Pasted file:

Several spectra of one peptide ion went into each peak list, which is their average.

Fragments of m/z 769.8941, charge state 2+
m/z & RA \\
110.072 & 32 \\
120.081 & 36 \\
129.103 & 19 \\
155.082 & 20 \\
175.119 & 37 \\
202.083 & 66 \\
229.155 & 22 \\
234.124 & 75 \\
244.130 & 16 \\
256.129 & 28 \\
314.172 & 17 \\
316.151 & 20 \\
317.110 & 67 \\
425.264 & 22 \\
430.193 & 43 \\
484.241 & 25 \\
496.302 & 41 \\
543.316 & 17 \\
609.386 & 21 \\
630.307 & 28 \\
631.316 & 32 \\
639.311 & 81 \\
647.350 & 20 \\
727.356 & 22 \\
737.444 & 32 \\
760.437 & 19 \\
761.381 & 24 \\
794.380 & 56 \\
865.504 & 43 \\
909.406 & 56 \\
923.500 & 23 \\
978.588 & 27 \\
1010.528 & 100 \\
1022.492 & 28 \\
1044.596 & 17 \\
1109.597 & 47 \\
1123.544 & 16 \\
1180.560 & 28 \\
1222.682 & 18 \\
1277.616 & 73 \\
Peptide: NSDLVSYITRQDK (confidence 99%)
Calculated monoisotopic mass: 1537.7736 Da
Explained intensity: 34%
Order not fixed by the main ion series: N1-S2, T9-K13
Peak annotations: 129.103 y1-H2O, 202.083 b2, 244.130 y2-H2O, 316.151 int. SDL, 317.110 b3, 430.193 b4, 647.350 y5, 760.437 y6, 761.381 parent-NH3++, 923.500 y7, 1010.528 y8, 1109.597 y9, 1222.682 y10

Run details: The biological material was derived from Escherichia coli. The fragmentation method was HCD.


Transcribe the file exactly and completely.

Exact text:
Several spectra of one peptide ion went into each peak list, which is their average.

Fragments of m/z 769.8941, charge state 2+
m/z & RA \\
110.072 & 32 \\
120.081 & 36 \\
129.103 & 19 \\
155.082 & 20 \\
175.119 & 37 \\
202.083 & 66 \\
229.155 & 22 \\
234.124 & 75 \\
244.130 & 16 \\
256.129 & 28 \\
314.172 & 17 \\
316.151 & 20 \\
317.110 & 67 \\
425.264 & 22 \\
430.193 & 43 \\
484.241 & 25 \\
496.302 & 41 \\
543.316 & 17 \\
609.386 & 21 \\
630.307 & 28 \\
631.316 & 32 \\
639.311 & 81 \\
647.350 & 20 \\
727.356 & 22 \\
737.444 & 32 \\
760.437 & 19 \\
761.381 & 24 \\
794.380 & 56 \\
865.504 & 43 \\
909.406 & 56 \\
923.500 & 23 \\
978.588 & 27 \\
1010.528 & 100 \\
1022.492 & 28 \\
1044.596 & 17 \\
1109.597 & 47 \\
1123.544 & 16 \\
1180.560 & 28 \\
1222.682 & 18 \\
1277.616 & 73 \\
Peptide: NSDLVSYITRQDK (confidence 99%)
Calculated monoisotopic mass: 1537.7736 Da
Explained intensity: 34%
Order not fixed by the main ion series: N1-S2, T9-K13
Peak annotations: 129.103 y1-H2O, 202.083 b2, 244.130 y2-H2O, 316.151 int. SDL, 317.110 b3, 430.193 b4, 647.350 y5, 760.437 y6, 761.381 parent-NH3++, 923.500 y7, 1010.528 y8, 1109.597 y9, 1222.682 y10

Run details: The biological material was derived from Escherichia coli. The fragmentation method was HCD.